Much Ado About Nothing: Case of the Pigouvian Tax

In spirit, at least, there is nothing more noble that robbing the rich to give to the poor. The rich are not supposed to be ‘evil tax evaders’ but also the most likely group of consumers to guzzle public services. The policy makers then decided, ‘Hey lets find a way out to punish the rich?” Lets place taxes on home electricity supply and lets give the wealthy industrialists a dose of loadshedding. The result? The wealthy industrialist sent his capital abroad, uprooted his investment from here and lay off all the ‘poor’ employees who worked for him. At his home he installed a special Chinese generator, which runs pretty much everything including air conditioners. The rich man was never punished but the poorer got poor as the country-wide employment, misery and lack of electric supply suffered due to indecisive leaders who could not decide whether the Chinese were offering them a better deal or the Iranians.

Despite the hype given to the Pigouvian tax, modern economists and politicians have failed to understand that Arthur Cecil Pigou did not trust the government to improve human well being by attempting to use good taxes, subsidies, and regulation. Pigou supported Public Choice and rejected the notion that politicians, given constitutional constraints, would be capable of implementing an efficient and effective set of taxes and subsidies. His worst nightmares seem to confirm with the fact that once politicians are given a freehand to devise ‘bonafide’ tax, they would find themselves much more busy, writing loopholes for favored interest groups and finding ways to generate evermore revenue[iv].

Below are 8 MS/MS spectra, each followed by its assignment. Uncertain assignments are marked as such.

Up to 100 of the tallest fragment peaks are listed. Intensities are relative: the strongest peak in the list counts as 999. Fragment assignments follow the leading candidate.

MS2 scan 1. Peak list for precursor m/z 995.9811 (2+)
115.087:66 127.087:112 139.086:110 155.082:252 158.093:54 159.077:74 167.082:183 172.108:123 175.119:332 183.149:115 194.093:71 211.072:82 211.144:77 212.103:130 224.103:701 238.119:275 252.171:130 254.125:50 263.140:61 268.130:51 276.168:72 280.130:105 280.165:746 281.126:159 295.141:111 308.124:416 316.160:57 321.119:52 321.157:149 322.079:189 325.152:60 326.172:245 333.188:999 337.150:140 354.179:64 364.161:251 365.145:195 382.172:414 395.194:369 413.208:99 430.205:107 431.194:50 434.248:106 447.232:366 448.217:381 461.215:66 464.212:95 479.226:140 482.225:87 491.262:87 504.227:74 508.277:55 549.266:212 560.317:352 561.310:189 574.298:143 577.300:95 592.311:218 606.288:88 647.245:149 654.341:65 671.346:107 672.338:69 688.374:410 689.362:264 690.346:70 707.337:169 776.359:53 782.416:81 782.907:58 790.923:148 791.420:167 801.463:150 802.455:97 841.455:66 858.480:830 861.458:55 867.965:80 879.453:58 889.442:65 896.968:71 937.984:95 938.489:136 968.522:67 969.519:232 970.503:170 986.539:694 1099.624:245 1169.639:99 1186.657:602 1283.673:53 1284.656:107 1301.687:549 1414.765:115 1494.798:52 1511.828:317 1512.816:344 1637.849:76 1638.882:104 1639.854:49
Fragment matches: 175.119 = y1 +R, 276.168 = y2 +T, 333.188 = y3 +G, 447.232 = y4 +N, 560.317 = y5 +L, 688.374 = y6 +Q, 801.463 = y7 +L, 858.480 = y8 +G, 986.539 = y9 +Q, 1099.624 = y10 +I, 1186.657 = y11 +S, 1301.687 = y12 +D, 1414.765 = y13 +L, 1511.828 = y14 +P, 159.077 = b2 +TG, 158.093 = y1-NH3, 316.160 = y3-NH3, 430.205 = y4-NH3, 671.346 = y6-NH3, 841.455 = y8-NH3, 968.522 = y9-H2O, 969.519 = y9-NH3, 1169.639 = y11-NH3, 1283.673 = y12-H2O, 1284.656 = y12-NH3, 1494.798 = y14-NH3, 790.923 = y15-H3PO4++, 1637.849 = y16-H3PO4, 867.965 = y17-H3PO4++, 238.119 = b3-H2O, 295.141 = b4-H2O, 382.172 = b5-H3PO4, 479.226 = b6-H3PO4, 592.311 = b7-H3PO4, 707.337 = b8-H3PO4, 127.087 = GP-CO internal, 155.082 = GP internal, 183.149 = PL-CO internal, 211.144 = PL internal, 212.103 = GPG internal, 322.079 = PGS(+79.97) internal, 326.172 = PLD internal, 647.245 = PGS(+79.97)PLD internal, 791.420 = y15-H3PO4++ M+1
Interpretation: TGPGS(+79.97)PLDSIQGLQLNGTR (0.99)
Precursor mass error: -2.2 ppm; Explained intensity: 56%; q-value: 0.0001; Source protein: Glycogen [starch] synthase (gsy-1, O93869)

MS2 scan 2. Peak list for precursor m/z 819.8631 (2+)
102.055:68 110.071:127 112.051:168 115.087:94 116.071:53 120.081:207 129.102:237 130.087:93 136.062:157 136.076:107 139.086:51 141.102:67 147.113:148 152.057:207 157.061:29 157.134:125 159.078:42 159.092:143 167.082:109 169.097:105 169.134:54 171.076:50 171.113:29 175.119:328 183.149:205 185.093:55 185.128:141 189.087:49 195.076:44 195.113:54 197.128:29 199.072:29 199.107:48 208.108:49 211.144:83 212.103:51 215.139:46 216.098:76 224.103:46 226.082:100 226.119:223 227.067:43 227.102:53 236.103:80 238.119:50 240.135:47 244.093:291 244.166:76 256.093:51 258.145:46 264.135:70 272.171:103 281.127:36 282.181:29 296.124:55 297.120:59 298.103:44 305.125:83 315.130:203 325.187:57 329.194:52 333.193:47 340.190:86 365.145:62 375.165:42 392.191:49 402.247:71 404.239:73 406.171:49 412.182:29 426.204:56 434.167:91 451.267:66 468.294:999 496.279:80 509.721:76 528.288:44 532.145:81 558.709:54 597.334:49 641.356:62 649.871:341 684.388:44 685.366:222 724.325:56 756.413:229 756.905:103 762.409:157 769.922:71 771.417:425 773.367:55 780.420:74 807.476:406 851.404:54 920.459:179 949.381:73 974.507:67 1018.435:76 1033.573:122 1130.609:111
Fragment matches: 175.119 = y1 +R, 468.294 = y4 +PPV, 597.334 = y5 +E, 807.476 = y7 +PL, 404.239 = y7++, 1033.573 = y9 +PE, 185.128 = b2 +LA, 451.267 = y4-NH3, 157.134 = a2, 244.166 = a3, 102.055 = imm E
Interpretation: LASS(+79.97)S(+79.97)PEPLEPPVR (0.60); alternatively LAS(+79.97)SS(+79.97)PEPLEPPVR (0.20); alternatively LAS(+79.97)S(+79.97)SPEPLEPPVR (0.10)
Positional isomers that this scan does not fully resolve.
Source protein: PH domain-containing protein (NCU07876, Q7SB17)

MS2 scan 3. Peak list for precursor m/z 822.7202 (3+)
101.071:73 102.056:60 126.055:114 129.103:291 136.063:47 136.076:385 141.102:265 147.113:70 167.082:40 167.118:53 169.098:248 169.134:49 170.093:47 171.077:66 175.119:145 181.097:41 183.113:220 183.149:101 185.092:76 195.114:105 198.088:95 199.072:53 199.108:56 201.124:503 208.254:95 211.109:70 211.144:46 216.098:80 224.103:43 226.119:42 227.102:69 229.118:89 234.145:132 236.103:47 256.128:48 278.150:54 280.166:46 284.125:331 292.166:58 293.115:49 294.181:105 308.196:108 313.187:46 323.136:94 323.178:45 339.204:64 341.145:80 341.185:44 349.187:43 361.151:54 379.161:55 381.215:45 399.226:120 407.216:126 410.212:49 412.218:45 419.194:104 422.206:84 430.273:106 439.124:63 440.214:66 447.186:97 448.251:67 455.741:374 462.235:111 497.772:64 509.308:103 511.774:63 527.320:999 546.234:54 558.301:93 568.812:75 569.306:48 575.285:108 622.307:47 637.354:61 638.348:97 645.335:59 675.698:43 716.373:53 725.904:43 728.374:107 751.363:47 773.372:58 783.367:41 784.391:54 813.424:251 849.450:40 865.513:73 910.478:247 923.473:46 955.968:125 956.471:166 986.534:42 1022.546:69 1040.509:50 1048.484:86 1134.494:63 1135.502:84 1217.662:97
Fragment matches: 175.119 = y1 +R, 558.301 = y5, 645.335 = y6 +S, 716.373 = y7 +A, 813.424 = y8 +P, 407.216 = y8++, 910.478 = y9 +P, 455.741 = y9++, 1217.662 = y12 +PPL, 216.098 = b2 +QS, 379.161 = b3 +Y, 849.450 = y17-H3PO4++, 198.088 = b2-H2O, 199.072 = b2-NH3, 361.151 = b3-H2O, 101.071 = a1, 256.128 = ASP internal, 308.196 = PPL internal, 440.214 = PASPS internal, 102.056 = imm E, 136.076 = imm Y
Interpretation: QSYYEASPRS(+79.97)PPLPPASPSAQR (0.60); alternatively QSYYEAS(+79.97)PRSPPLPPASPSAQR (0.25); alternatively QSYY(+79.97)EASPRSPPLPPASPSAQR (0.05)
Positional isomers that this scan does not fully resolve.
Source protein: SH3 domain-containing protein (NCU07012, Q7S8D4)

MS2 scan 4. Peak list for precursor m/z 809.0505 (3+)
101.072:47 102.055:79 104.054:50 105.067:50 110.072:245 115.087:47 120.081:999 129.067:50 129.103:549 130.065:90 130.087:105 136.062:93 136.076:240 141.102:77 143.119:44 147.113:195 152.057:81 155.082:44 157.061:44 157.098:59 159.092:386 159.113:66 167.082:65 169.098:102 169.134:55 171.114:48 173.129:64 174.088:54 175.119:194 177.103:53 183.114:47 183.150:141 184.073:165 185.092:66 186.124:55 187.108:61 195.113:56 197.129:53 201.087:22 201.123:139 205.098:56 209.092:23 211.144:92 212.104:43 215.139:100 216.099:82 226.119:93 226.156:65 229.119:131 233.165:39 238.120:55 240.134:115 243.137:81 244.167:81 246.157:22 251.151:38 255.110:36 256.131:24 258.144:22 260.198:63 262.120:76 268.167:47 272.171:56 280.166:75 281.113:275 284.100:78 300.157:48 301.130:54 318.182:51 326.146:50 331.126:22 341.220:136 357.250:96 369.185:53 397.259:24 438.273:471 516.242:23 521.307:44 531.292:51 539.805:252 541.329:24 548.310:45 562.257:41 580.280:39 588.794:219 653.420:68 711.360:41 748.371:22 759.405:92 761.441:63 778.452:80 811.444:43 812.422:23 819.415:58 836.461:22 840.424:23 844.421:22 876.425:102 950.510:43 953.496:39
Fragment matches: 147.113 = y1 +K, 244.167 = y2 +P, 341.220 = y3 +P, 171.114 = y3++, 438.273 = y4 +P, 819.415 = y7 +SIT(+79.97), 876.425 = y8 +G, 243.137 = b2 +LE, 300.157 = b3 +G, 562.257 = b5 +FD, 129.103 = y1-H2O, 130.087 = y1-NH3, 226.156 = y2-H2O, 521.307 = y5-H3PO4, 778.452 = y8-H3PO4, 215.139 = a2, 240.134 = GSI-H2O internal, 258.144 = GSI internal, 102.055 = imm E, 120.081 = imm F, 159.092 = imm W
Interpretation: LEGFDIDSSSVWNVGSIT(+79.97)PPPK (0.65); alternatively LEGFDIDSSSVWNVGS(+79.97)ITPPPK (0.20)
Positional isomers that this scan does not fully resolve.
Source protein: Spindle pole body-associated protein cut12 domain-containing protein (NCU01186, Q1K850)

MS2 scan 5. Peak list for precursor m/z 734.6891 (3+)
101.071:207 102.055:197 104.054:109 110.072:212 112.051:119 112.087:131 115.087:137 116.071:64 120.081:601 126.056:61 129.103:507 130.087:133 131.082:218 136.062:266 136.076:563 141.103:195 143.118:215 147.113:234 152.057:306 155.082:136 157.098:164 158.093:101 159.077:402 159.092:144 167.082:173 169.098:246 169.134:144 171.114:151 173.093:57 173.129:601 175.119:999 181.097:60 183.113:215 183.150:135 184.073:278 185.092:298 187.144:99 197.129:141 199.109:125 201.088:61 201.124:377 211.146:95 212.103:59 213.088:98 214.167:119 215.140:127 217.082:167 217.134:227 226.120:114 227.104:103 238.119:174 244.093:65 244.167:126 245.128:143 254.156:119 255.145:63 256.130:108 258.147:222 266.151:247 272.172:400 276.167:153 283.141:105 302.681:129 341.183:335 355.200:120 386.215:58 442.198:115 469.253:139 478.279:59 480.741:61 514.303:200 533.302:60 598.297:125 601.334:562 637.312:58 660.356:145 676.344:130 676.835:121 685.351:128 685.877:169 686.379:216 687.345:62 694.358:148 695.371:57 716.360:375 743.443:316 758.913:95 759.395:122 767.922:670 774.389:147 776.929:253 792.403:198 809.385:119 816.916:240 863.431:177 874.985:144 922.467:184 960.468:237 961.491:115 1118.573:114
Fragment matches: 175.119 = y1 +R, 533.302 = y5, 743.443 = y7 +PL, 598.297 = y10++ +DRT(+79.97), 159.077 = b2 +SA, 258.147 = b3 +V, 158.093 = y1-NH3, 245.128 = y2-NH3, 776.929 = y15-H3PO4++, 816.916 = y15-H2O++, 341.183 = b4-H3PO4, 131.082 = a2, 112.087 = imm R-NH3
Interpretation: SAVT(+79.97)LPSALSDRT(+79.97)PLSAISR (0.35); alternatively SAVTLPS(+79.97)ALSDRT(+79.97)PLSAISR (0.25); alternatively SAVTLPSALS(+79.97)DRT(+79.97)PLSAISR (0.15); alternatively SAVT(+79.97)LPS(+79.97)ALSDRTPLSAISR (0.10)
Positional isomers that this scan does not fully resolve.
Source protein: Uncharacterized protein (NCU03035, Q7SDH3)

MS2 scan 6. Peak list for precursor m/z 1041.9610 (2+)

Coming back to the so called rich man and industrialist due to whose tax pampering, dishonest tax declarations and evasions and electricity theft, Pakistan has now been left with third-rate public services. This does not however prevent the wealthy from developing inefficient private workarounds. Everyone in Pakistan knows that a generator is a source of noise -pollution and global warming. Every wealthy house pays up to 100,000 PKR or more for a generator, when it would make sense to invest those resources in the electrical grid and the generation of better quality hydel power. However this is not the only thing we have dealt with in the most dysfunctional context, just like we have failed to address income inequality, climate change and maintain ace of national infrastructure as priorities.

In Pakistan during the last one decade, there has been a deeper decline of public services accompanied by the rise of private workarounds for the wealthy. The rich can pay for private security, gated communities and private schools, private health clubs and libraries. This mindset has not only been visible in North America but also in developing countries like Pakistan, where the feudal rich make do behind high walls topped with shards of glass preferring to throw their garbage on the gate rather than paying the council sweeper for picking the trash. Even prominent politicians have joined the ‘hall of Shame’ in the past of electricity thieves with one of our ex-Prime Ministers’ earning the nickname ‘Raja Rental’ due to his sheer dishonestly in abusing the PPIB power rental projects.

Pigou’s misinterpretation and the double dividend